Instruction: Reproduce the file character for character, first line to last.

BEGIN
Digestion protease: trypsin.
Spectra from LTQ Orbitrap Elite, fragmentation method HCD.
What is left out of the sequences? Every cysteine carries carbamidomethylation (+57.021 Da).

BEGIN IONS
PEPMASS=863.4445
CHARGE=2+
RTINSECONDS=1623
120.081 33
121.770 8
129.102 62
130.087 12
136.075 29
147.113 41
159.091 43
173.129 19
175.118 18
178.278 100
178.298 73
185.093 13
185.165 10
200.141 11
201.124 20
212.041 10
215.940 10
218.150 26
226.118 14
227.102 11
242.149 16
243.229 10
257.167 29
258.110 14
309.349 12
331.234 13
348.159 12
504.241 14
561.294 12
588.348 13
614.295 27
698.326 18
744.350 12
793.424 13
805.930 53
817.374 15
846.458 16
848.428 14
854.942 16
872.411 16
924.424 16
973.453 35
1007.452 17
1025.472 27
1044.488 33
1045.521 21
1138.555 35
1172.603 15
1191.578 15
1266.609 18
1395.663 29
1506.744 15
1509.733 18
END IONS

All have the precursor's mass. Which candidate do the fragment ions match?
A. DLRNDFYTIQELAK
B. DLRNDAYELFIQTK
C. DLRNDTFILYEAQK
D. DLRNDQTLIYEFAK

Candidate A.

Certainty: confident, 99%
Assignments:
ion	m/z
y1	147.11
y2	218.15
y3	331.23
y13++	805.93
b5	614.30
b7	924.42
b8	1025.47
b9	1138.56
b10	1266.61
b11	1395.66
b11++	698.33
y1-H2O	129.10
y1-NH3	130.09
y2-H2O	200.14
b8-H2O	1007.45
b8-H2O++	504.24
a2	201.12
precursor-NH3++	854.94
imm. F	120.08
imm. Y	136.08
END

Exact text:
Digestion protease: trypsin.
Spectra from LTQ Orbitrap Elite, fragmentation method HCD.
What is left out of the sequences? Every cysteine carries carbamidomethylation (+57.021 Da).

BEGIN IONS
PEPMASS=863.4445
CHARGE=2+
RTINSECONDS=1623
120.081 33
121.770 8
129.102 62
130.087 12
136.075 29
147.113 41
159.091 43
173.129 19
175.118 18
178.278 100
178.298 73
185.093 13
185.165 10
200.141 11
201.124 20
212.041 10
215.940 10
218.150 26
226.118 14
227.102 11
242.149 16
243.229 10
257.167 29
258.110 14
309.349 12
331.234 13
348.159 12
504.241 14
561.294 12
588.348 13
614.295 27
698.326 18
744.350 12
793.424 13
805.930 53
817.374 15
846.458 16
848.428 14
854.942 16
872.411 16
924.424 16
973.453 35
1007.452 17
1025.472 27
1044.488 33
1045.521 21
1138.555 35
1172.603 15
1191.578 15
1266.609 18
1395.663 29
1506.744 15
1509.733 18
END IONS

All have the precursor's mass. Which candidate do the fragment ions match?
A. DLRNDFYTIQELAK
B. DLRNDAYELFIQTK
C. DLRNDTFILYEAQK
D. DLRNDQTLIYEFAK

Candidate A.

Certainty: confident, 99%
Assignments:
ion	m/z
y1	147.11
y2	218.15
y3	331.23
y13++	805.93
b5	614.30
b7	924.42
b8	1025.47
b9	1138.56
b10	1266.61
b11	1395.66
b11++	698.33
y1-H2O	129.10
y1-NH3	130.09
y2-H2O	200.14
b8-H2O	1007.45
b8-H2O++	504.24
a2	201.12
precursor-NH3++	854.94
imm. F	120.08
imm. Y	136.08